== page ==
Contrasting views on Wanderson situation
27 July ~ Russia suffered a poor 2014 World Cup, going out in the group stage after managing just two draws. Since then FC Krasnodar's Brazilian-born forward Wanderson has said in an interview that he would be interested in playing for Russia if the opportunity arises. It sparked debate among fans in the country, with plenty commenting online. WSC contributor Saul Pope has collated many of the responses, which include plenty of racially motivated answer but also a greater willingness from supporters to self-police and speak out against such comments.
Authorities continue to look back not forward
26 July ~ The return of Dunga as Brazil's national coach has perplexed a public still digesting the implications of shipping seven goals in a World Cup semi-final on home soil. As Dunga readily acknowledges, he has to win over the 80 per cent of the public who opposed his appointment in a recent poll. Ironically back in 2006 he was unveiled as the populist figure restoring pride after a shambolic World Cup. Tite, a Copa Libertadores champion with Corinthians in 2012, had been considered the frontrunner, while São Paulo's Muricy Ramalho and Santos coach Oswaldo de Oliveira were also mentioned.
In memory of David Wangerin
24 July ~ The annual writers' competition winners are printed in WSC 330, which is in shops today. In first place is Charlie Monaghan's account of how diving has infected all levels of the game, from the kids he coaches in the morning to his own matches in the afternoon right through to the highlights on Saturday night TV. In second place is Peter Brooksbank on why leaving a game early – even when all seems lost – is never a good idea, especially when you take to Twitter to talk about it. The award was set up with a legacy left by long-standing contributor David Wangerin, who died in 2012. It was only open to amateur writers and had to be based on any aspect of the 2013-14 season. Entries were judged by WSC editor Andy Lyons and co-found Mike Ticher.
Ex-chairman John Ryan blames League
23 July ~ On Thursday July 17 "Doncaster Rovers" trended on Twitter. That's a significant PR triumph for a third-tier football club, so long as you didn't look too closely at the content. "The Doncaster Rovers can go die" is fairly typical of the tweets sending Rovers viral as the proposed takeover by former chairman John Ryan and pop-star Louis Tomlinson of One Direction collapsed. Hell hath no fury like a Directioner scorned. Proposed at the start of June, the takeover by the "Tomlinson-Ryan Trust" was delayed over image rights (presumably Louis' rather than Rovers'), but remained on course for ratification, due to be secured on July 18.
Thirteen clubs raise "lowest" categories
23 July ~ Despite the Premier League's latest TV deal being the biggest so far, with clubs benefiting from being in the most lucrative league in the world, thirteen of them have raised season ticket prices for the coming season. Alex Miller has looked at the figures for Sporting Intelligence, revealing that the average "lowest price" ticket is now £526, up 6.5 per cent. Promoted teams QPR and Burnley have raised theirs the most, the latter by 47 per cent, while Stoke, Hull and Crystal Palace's new lowest prices are also over ten per cent higher than last season. Sporting Intelligence have the full breakdown.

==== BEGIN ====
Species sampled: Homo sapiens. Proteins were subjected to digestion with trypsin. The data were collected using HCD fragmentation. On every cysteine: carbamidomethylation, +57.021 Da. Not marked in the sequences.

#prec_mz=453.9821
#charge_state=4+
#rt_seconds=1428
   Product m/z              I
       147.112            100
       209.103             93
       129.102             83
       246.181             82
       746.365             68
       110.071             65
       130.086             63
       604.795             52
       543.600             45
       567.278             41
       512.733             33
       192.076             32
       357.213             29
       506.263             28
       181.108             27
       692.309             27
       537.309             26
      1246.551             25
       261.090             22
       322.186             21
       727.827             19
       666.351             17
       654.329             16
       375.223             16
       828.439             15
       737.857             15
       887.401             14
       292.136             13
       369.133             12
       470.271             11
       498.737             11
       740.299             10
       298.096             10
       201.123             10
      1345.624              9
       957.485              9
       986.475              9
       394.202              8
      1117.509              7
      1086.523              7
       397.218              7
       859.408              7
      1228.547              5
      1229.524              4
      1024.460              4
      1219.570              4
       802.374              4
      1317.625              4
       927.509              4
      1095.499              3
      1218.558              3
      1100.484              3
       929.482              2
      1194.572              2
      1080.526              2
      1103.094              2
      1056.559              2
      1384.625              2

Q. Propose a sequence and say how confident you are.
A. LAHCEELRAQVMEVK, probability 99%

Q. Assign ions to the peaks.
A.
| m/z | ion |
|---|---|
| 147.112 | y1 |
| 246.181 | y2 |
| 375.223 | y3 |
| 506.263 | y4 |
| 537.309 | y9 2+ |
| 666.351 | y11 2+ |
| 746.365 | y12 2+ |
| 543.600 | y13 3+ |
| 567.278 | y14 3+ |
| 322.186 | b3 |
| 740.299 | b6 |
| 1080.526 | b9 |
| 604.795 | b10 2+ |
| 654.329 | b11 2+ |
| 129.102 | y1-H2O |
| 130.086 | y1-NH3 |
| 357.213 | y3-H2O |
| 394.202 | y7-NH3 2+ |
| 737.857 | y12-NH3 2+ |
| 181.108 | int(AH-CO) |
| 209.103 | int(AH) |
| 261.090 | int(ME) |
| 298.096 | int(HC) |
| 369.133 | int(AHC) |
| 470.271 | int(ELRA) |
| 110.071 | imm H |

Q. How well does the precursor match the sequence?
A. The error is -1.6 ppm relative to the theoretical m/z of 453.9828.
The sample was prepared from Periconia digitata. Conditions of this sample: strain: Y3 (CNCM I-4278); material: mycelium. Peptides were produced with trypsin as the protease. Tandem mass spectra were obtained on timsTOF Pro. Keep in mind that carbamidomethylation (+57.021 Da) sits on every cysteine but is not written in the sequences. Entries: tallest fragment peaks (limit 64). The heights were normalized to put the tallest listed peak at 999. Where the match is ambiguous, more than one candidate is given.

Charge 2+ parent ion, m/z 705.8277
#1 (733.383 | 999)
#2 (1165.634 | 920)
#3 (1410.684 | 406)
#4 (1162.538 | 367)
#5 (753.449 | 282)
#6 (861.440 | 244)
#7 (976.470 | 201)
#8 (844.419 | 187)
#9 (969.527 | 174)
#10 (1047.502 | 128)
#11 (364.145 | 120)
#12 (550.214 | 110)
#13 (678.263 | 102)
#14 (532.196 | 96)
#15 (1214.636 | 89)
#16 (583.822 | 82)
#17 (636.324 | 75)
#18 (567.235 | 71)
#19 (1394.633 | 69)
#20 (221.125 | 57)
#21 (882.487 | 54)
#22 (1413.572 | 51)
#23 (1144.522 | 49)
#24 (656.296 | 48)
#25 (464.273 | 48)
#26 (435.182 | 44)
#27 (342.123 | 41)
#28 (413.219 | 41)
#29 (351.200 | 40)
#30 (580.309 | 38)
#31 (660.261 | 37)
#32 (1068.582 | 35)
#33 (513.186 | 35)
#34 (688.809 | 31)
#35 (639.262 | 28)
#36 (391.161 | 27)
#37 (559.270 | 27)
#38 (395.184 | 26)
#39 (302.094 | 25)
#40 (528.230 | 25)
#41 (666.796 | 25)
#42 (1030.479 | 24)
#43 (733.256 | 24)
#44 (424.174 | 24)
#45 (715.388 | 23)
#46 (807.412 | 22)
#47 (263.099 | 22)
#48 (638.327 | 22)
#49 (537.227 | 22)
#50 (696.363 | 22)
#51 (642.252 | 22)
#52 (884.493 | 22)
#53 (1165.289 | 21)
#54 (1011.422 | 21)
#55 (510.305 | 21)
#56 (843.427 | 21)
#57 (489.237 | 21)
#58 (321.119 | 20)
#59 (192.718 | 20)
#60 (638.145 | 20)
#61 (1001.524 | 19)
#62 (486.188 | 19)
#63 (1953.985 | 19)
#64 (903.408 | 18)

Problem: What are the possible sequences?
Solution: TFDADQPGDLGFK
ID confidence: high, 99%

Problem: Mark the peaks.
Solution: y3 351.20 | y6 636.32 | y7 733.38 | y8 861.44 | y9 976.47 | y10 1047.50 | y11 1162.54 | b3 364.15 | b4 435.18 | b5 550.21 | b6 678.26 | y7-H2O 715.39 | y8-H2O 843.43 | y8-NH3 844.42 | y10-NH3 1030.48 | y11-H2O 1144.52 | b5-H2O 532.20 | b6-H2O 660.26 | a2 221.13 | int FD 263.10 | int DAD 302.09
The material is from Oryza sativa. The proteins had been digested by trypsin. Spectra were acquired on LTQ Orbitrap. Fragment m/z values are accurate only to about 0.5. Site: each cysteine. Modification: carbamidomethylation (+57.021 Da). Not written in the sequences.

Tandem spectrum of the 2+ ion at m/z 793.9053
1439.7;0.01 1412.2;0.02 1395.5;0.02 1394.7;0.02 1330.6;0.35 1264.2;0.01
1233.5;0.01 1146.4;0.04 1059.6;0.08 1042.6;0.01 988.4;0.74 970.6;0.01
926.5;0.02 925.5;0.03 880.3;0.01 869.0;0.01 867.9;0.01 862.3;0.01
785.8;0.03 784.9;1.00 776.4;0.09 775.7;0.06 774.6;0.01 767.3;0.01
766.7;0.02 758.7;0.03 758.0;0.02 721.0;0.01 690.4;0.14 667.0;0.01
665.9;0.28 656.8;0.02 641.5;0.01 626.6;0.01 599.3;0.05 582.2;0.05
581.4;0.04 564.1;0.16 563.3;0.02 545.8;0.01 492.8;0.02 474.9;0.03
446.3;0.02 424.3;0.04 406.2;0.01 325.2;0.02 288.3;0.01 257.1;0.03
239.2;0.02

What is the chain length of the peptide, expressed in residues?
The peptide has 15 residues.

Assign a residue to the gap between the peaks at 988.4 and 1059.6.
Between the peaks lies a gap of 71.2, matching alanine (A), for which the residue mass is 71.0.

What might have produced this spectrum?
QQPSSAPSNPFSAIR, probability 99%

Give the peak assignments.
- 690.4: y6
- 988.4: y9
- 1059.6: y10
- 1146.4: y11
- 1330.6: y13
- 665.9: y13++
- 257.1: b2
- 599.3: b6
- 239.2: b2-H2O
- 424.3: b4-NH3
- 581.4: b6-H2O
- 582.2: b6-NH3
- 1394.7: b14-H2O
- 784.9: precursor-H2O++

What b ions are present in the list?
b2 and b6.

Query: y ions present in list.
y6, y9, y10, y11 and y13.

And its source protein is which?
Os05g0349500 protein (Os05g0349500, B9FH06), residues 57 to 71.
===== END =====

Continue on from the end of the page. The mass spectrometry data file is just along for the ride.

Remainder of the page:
Seasiders struggling for players
21 July ~ While other Championship clubs have got their squads assembled and are busy preparing for the new season, Blackpool are, not for the first time, scrambling around for players at the last minute. Even in the Seasiders' sole Premier League season, manager Ian Holloway was forced to entertain a number of trialists including the forgotten man Francis Jeffers. Twelve months ago, then-boss Paul Ince complained about having to field so many auditionees in a pre-season friendly at Penrith: "We're a Championship club, and with no disrespect to anyone, we shouldn't really be looking at trialists."
Ray Whelan arrest not only incident in Brazil
19 July ~ When all eyes were on the decisive stages of the World Cup the uncovering of an illegal ticket sale scheme by Brazilian police threatened to tarnish FIFA's image once more. The arrest of Match Services executive director Ray Whelan on July 7 for his alleged role in the scheme brought matters uncomfortably close to home, since the company handles sales of premium tickets, accommodation and hospitality packages for FIFA. With Whelan staying at the Copacabana Palace Hotel that also hosted top executives from FIFA, the scandal could hardly have been more awkward.
Links with Sun newspaper
18 July ~ Thanks to a most unusual pre-season, the ire that so characterised Newcastle United's 2014 looks to have faded this summer. For the first time since January 2013, owner Mike Ashley has sanctioned a number of permanent signings, something that has surprised fans and, judging by their official website, even the club itself: when France and Montpellier playmaker Rémy Cabella was unveiled earlier in the week, their choice of headline was the telling, rather desperate: We've got Cabella!
Replaces Conte and has history with Pirlo
17 July ~ Antonio Conte's resignation as Juventus coach on July 15 may have been sudden but it wasn't unexpected. In May, after winning the third consecutive league title with a record number of points and concluding the club's most successful domestic run since 1930s, Conte turned down a contract extension. He made it clear that he'd agree to stay for another year on condition of having a transfer budget that would make Juve competitive in the Champions League; having lifted the trophy as a player with Juventus in 1996, it's also well known that one of Conte's main ambitions is to win it as a manager.